6. What a fun post! This reminds me of the conversation we just had in TOM about the threat of technology replacing jobs. This is a great example of how technology can supplement/enable rather than replace human capabilities. The data can facilitate customer experience and while it collects data on preferences, Disney artists/designers can be informed on the types of novel experiences (and magic) they can create for customers.

    On the point of making interactive experiences, I’m sure that Disney will move toward this as virtual reality and augmented reality technology become more advanced. This is a cool thing they’ve done with coloring books: http://www.theverge.com/2015/10/5/9453703/disney-research-augmented-reality-coloring-books

    Disney has tried VR in the past but closed it down when novelty wore off. However, I think that combining the live tactile experience enhanced by VR may be more promising: http://www.theverge.com/2016/7/1/12058614/vr-theme-parks-disney-six-flags-the-void-ghostbusters-virtual-reality

  7. Hi Eric, thanks for sharing this really fun story about Disney! I’m impressed with how deeply they integrated MyMagic+ into the entire park. Your suggestion of ‘real-time’ information is really compelling – Disney could create a functionality where guests could request information on the waiting time for lines in various areas of the park.
    Cristina, in response to your comment, I actually think that the wristbands have made the park much more accessible to older children. For example, they can now pay for refreshments without their parents’ credit cards, leading to increased revenue for Disney.

  8. Eric – Thanks for sharing! Disney has done an incredible job incorporating new technological advances into its experiences since inventing the modern day theme park in the 1950s. While the MyMagic+ band has revolutionized their both the customer experience and operating model at the park level, I believe that the real driver of success at Disney is their proprietary content. Specifically I wonder..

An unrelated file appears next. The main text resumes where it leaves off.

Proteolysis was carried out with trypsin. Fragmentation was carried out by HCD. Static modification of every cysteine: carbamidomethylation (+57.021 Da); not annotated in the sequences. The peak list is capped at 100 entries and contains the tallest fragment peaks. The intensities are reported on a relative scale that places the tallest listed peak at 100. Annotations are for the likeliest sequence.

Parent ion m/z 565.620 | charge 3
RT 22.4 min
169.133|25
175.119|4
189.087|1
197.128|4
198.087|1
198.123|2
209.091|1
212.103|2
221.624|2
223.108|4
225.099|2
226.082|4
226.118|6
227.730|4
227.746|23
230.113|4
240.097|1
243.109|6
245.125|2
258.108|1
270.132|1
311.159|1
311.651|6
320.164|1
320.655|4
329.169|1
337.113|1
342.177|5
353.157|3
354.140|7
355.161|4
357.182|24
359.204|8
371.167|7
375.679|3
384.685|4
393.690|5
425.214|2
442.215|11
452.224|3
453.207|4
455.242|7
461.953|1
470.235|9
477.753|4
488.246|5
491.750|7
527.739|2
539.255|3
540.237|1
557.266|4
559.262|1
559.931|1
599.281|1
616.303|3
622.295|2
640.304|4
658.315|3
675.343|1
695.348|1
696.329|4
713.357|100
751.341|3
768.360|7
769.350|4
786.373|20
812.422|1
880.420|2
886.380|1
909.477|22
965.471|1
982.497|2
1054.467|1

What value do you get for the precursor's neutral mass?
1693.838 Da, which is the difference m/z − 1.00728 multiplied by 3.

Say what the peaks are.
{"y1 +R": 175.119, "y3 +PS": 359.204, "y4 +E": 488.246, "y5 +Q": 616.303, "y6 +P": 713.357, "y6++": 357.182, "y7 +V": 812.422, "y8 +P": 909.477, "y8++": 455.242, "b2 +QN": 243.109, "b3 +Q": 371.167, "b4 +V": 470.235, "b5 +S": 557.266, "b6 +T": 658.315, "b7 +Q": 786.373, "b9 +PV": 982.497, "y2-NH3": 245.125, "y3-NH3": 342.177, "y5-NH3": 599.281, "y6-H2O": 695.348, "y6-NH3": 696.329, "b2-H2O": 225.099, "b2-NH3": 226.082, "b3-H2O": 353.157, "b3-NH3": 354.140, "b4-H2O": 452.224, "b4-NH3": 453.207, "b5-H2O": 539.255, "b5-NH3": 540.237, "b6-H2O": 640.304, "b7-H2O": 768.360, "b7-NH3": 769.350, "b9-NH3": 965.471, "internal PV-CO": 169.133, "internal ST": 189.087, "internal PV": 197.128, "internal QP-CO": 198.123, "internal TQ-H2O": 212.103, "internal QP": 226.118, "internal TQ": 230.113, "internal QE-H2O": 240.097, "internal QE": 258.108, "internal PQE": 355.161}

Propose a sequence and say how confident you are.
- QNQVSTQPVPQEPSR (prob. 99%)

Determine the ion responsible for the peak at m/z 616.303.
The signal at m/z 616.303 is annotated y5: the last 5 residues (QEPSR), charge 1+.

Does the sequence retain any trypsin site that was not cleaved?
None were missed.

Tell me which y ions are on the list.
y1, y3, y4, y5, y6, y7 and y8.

(1) How is digilitization changing content consumption patterns (especially for the park’s core demo of kids under 18 yo)
    (2) How can Disney ensure that it’s existing content library (i.e. Mickey Mouse) remain iconic for this new mobile focused generation of children?
    (3) How can Disney take advantage in platform shifts to create new IP to strengthen their library?
    (4) How should they use their recently acquired Marvel and LucasFilm assets within the theme parks?

    If you are up for a coffee I would love to brainstorm!

  9. Thanks Eric. I agree with Cristina’s reaction that many of these changes seem to address pain points for adults rather than children. One additional thought is that most of these changes affect the way visitors experience the park during their actual visit. There must be additional digital innovations that can be launched post-visit to encourage loyalty, return visits, and spreading awareness with others. A few examples that come to mind: